I love, love, love the LA art scene, and it seems to just be getting better and better over the past few years. The introduction of fairs like Frieze LA and Felix in 2019 is basically the art world's way of christening the city. So where do I like to go?
The following list is laid out by neighborhood since that's how I usually plan my gallery visits. I'll also try to call out any interesting museums or restaurants nearby. Also I realize some of these galleries may not actually be in these neighborhoods but they're close enough on the map so...don't come for me native LA residents, I'm doing my best.
If you're in LA and want to explore my list - check out my google map here.
I'll start with West Hollywood because it's the best for a few reasons...
- Great galleries (duh)
- You can WALK to each of them
That's right. As a New Yorker I'm not about taking 50 Ubers to see a few gallery shows, so I was happy to find that there is a large cluster of really amazing galleries in West Hollywood. So once you start at one, you can walk to all the rest. I'd recommend starting with the following:
Various Small Fires
Various Small Fires is a poster child for why it's to not always be in a jam packed city where you have to make due with existing building's architecture. It's super modern facade and interiors give the gallery a stamp of legitimacy before one has even seen the exhibit inside.
Tanya Bonakdar Gallery
Understated. Minimal...but still interesting and classy. That's how I'd describe Tanya Bonakdar's LA space. Plus it's SO close to Various Small Fires and on the way to Gavlak, Regen Projects and more, so it's worth a stop in.
Gavlak Gallery is a sweet little space with a rare feminine flare - it has a baby pink back office. Makes sense since their founder is Sarah Gavlak - a very classy feminine woman, who's program is made up of mostly female and LGBTQ+ artists.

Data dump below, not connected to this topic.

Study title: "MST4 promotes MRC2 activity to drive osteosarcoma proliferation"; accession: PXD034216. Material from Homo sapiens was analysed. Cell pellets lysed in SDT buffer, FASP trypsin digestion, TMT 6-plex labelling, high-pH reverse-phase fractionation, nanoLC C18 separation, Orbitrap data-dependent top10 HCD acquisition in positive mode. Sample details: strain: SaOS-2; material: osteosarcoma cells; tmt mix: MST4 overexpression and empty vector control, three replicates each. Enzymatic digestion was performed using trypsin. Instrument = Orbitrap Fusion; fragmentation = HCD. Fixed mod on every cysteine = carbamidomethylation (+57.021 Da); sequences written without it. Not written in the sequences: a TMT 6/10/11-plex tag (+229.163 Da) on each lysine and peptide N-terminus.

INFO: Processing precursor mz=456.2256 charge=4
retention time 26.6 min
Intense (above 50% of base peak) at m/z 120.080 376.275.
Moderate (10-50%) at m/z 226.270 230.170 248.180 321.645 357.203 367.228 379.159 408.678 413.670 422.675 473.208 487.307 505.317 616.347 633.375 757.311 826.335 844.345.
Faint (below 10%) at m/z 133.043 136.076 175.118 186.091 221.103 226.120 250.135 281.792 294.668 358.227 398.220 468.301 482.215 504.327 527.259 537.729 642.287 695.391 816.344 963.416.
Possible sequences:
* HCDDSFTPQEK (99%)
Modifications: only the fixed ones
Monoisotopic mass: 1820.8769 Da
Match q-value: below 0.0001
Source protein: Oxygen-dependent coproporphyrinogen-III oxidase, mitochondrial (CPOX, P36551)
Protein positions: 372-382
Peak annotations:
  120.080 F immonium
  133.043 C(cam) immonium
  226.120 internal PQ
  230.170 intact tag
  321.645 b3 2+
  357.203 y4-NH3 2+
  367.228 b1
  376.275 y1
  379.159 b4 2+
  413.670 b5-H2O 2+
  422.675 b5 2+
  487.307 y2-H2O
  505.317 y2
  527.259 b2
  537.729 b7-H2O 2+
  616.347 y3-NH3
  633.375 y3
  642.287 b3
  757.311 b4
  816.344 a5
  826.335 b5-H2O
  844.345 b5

Don't be fooled by the stamped brink sign of Regen Projects...it's a legit, massive, security guard guarded space.
Steve Turner's welcoming billboard almost makes one think it's simply a store that's gone out of business, or some type of shrewd political message like "Who's John Galt..." but it's neither.
Inside is a multi-room gallery with FUN exhibitions. Like the one below by Hannah Epstein. Complete with customer video game and all.
So if you're in LA for Frieze, or anything really, I'd recommend staying in West Hollywood. You'll be close to lots of galleries, where Frieze LA is hosted - at Paramount Pictures, and Chateau Marmont.
If you think Chateau Marmont is all hype - I assure you it's not. I've yet to taste a better frosé or better brunch.
David Kordansky Gallery
If you're coming from West Hollywood - you'll feel like you're driving around a bougie neighborhood and then BAM - an oasis...the palace that is better known as David Kordansky Gallery.
On one side is an expansive, multi-room gallery space. On another side (not pictured) is where his large staff works (think 50+).
Sprueth Mager's entrance was very understated given the massive amount of construction taking place in the building where they're located. The downstairs was fairly underwhelming given the takeover of a draped room for a video installation...but the upstairs gallery is stunning.